CM . . .
. Volume XVIII Number 13. . . .November 25, 2011
The Magnificent Mario.
Mike Leonetti. Illustrated by Gary Chatterton.
Toronto, ON: Northwinds Press/Scholastic Canada, 2011.
30 pp., hardcover, $19.99.
Lemieux, Mario, 1965- -Juvenile fiction.
Grades 3-8 / Ages 8-13.
Review by Dave Jenkinson.
I told the guys about him [Lemieux] at practice. "We can be just like Mario," I said. "He hasn't given up and neither should we. Once, the Hurricanes were down by a score of 6-1. But Mario scored 6 goals, winning the game 7-6!"
"That's a great story, but Mario's not here," Claude said.
Yeah, but if we work hard and help each other on the ice, maybe we can start winning more games."
Mike Leonetti has developed a pattern of creating "historical" hockey books in which an icon of NHL hockey is somehow linked to a young hockey-playing boy. Among Leonetti's previous books are A Hero Named Howe, The Mighty Tim Horton, Number Four Bobby Orr, Wendel and the Great One and Gretzky's Game. With The Magnificent Mario, Leonetti works with a new illustrator, Gary Chatterton.
The book's central juvenile character is Max who plays centre for his local team, the Hurricanes, a squad that has lost many games this year. Following yet another loss, this one by a score of 5-1, a dispirited Max tells his father that he'd like to quit playing hockey. His father's response is to give him Mario Lemieux's rookie card, along with a bit of a pep talk in which he reminds Max that when Mario entered the NHL, he joined what was then the league's worst team, the Pittsburgh Penguins. However, this season, the Penguins are potential Stanley Cup contenders. Dad also reminds Max that "[t]hey [the Penguins] wouldn't be there if Mario had just given up."
After doing some research about Lemieux, Max gives his own team a spirited address at a practice, saying, "We can be just like Mario....He hasn't given up and neither should we." Whether or not as a result of Max's speech, the Hurricanes do improve and actually get into the playoffs and advance as far as the second round where they are eliminated. Max takes the final loss well. "It was disappointing, but after such a bad start to the season, we knew we'd gotten a lot better."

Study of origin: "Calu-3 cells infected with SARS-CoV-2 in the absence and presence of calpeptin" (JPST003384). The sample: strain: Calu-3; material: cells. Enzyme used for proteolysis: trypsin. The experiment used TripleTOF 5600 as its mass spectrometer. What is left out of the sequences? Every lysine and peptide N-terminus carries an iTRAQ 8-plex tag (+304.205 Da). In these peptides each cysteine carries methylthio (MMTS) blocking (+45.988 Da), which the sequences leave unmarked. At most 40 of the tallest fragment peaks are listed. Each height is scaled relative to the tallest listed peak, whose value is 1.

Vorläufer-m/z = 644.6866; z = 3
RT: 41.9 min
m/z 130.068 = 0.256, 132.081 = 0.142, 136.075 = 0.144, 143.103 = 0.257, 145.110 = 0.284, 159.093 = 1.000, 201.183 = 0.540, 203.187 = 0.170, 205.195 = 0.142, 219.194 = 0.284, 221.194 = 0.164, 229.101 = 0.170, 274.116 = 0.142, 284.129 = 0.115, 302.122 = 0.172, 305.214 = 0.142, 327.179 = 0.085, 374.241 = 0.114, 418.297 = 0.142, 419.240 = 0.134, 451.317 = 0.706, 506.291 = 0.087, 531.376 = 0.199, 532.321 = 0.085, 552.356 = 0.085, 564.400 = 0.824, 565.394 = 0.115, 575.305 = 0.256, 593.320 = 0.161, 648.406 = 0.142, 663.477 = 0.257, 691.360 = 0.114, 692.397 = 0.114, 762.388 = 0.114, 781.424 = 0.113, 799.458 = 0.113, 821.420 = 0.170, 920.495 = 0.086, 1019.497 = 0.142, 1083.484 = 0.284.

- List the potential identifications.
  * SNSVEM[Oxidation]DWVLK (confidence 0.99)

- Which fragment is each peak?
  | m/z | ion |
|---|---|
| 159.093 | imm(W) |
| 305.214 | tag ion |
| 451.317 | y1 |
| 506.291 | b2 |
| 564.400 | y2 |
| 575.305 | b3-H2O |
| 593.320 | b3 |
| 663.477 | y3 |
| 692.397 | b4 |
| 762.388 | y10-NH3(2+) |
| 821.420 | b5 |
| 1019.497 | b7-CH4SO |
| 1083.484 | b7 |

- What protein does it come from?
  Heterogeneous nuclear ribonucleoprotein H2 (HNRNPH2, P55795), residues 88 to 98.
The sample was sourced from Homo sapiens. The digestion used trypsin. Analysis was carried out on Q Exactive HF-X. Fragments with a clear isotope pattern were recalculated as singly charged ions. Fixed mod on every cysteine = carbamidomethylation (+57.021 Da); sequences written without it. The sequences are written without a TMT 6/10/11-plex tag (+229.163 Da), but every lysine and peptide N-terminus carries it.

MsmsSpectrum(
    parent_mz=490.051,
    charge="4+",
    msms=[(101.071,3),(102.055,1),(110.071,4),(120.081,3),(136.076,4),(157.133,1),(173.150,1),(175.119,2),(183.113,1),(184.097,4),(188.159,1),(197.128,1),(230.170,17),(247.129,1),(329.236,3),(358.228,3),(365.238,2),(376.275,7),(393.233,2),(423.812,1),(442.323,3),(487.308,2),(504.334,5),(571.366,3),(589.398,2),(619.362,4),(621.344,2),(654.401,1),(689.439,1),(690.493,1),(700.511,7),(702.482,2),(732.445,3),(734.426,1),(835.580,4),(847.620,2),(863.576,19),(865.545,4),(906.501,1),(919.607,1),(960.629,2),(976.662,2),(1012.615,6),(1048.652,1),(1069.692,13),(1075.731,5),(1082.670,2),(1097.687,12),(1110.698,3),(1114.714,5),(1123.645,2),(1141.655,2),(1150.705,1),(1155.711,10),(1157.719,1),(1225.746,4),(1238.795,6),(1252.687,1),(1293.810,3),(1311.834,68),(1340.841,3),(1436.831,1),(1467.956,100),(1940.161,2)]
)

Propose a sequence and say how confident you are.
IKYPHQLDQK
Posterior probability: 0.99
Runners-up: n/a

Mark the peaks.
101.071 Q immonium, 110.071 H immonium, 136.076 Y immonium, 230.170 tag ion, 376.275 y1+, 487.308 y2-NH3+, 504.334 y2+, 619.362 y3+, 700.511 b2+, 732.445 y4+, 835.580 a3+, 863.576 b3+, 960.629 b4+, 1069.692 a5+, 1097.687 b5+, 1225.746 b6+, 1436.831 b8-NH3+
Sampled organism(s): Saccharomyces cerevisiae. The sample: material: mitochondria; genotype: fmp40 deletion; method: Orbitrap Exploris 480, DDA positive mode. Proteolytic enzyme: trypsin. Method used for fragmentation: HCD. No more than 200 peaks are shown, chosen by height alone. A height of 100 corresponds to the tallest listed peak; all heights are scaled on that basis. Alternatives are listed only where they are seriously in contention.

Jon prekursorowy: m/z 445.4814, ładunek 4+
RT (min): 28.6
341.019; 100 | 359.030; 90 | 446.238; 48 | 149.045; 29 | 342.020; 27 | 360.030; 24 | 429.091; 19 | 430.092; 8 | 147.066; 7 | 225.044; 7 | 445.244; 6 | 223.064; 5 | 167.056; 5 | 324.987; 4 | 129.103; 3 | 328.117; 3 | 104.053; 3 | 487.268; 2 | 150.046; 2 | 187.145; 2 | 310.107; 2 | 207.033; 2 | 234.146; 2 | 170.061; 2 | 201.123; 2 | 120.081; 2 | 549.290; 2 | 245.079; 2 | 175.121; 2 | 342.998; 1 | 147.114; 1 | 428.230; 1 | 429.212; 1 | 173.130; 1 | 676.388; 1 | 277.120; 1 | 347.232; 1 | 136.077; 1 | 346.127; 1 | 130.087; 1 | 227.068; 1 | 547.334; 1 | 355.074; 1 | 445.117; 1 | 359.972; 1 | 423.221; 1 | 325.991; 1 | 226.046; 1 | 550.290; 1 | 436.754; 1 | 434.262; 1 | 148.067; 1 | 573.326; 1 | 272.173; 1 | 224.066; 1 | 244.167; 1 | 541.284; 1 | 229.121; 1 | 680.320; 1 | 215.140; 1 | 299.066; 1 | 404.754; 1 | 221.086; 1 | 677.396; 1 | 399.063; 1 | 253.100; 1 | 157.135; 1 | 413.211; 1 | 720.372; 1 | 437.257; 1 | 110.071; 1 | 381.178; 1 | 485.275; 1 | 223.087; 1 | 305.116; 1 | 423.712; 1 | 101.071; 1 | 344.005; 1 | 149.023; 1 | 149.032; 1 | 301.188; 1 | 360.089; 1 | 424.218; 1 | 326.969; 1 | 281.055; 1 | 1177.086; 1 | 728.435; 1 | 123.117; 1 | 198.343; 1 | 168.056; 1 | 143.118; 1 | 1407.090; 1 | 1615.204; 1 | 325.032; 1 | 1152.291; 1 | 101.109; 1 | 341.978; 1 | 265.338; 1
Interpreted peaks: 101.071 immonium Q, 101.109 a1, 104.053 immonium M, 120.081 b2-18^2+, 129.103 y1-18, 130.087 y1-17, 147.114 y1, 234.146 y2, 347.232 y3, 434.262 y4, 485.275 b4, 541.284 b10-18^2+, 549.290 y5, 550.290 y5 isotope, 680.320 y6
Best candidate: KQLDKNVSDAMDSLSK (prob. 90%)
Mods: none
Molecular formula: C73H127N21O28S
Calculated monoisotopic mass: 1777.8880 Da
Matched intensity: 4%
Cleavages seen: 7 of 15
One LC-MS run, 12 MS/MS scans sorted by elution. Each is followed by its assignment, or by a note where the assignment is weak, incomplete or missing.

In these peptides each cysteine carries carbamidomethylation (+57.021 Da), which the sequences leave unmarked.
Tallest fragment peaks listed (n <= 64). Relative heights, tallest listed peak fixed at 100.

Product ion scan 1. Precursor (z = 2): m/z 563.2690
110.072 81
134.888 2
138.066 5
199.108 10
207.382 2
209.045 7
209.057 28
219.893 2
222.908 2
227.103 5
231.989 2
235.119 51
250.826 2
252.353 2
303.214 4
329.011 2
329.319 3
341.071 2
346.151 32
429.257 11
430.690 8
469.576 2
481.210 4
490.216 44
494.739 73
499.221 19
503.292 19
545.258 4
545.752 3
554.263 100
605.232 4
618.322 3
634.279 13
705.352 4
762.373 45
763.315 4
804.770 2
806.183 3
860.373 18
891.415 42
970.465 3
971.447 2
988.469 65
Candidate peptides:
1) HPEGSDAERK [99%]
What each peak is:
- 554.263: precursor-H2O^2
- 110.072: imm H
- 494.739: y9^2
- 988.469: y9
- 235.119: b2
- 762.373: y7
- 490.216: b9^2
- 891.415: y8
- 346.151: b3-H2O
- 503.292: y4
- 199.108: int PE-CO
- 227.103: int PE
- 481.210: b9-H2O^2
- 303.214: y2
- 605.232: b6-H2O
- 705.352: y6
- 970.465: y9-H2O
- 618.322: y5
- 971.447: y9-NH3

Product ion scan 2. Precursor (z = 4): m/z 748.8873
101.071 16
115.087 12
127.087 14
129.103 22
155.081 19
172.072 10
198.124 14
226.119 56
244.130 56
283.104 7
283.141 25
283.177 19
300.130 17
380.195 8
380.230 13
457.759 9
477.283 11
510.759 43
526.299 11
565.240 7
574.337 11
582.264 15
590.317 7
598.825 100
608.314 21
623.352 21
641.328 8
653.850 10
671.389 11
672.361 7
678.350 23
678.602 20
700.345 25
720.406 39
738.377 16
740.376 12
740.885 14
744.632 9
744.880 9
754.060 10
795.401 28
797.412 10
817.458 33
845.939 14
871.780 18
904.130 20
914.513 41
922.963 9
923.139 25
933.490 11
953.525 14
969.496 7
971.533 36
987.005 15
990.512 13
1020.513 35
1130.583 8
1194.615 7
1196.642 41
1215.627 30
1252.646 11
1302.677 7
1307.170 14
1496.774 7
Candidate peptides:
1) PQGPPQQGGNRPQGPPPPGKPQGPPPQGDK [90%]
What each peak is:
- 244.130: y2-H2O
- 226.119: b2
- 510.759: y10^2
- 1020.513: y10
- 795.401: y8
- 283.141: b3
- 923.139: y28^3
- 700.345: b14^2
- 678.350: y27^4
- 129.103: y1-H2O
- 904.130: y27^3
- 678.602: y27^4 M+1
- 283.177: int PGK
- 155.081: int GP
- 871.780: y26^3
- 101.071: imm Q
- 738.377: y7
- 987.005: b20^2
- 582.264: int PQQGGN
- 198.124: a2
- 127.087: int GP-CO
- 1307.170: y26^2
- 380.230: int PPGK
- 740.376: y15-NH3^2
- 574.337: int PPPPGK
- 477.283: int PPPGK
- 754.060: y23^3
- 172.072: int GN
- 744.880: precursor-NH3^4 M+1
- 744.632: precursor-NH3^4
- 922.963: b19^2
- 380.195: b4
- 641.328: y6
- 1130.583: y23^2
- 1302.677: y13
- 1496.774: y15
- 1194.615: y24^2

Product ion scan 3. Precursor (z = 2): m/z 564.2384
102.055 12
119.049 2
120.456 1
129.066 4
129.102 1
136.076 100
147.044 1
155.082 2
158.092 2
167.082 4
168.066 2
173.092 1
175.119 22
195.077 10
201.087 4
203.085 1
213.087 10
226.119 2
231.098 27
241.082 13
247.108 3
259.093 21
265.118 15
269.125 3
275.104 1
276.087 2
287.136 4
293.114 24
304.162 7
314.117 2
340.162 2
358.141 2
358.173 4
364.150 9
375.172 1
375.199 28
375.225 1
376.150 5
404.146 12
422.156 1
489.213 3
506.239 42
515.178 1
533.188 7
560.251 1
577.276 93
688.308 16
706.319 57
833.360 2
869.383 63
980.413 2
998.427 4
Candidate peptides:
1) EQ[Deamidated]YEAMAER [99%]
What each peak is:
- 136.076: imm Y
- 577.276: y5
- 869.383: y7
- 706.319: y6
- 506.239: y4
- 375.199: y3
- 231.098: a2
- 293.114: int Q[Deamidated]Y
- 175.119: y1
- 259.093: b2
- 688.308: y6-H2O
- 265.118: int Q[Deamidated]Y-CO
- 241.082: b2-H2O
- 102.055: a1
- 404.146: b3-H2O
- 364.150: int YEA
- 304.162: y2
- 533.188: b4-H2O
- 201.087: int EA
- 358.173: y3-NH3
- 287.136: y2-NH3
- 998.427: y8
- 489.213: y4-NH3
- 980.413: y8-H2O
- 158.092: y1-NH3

In the parallel story, Max and his father follow Mario and the Penguins as they advance to the Stanley Cup playoffs. The book concludes with the Penguins winning the Cup and Mario's then returning to his old neighbourhood with the trophy for a visit during which Max receives an autographed photo.
According to a note on the copyright page, "The hockey events depicted in this book about the career and achievements of Mario Lemieux are all true." Unlike some of Leonetti's earlier books, this one appears to focus more on the hockey pro's story than it does on the young boy's, and the plot seems somewhat choppy. About halfway through the book, readers discover that, after the Penguins reach the Stanley Cup finals and lose the first game to the Minnesota North Stars:
I [Max] was really disappointed. But then Dad was assigned to shoot the next game in Pittsburgh. "Hey, Max, why don't you come with me? I know someone who can get us a ticket."
This is the first time that readers learn that Max's father is apparently a sports photographer, and young readers might wonder why Leonetti had not mentioned the father's attendance at games of their home town team, the Montreal Canadiens.
Gary Chatterton's use of a realistic style results in illustrations which effectively capture the action and intensity of the pro hockey games as well as the more subdued moments between father and son or between Max and his teammates and coach. At times, however, there is a dissonance between the illustrations and the text. For example, on pages 6-7, the text principally talks about Lemieux's early pre-NHL years, but the two-page illustration shows Mario deking out two Montreal defensemen, a team never mentioned in the text. (As an aside, the Penguin's goalie in this illustration appears to be without his goalie stick.) On pages 22-23, youngsters must make the connection between the illustration of Lemieux scoring on a New Jersey Devils goalie with a text that describes Mario's scoring five goals in five different ways on New Year's Eve 1998 but never identifies the Penguins' opposition.
Given that Lemieux retired (for the second time) in 2006, his name may actually still be familiar to some of the book's intended young readers. For those readers whose knowledge of "Mario the Magnificent" is limited, Leonetti provides a one-page biography of Lemieux on the book's closing page.
Dave Jenkinson, CM's editor, lives in Winnipeg, MB.
on this title or this review, send mail to email@example.com.
Copyright © the Manitoba Library Association. Reproduction for personal
use is permitted only if this copyright notice is maintained. Any
other reproduction is prohibited without permission.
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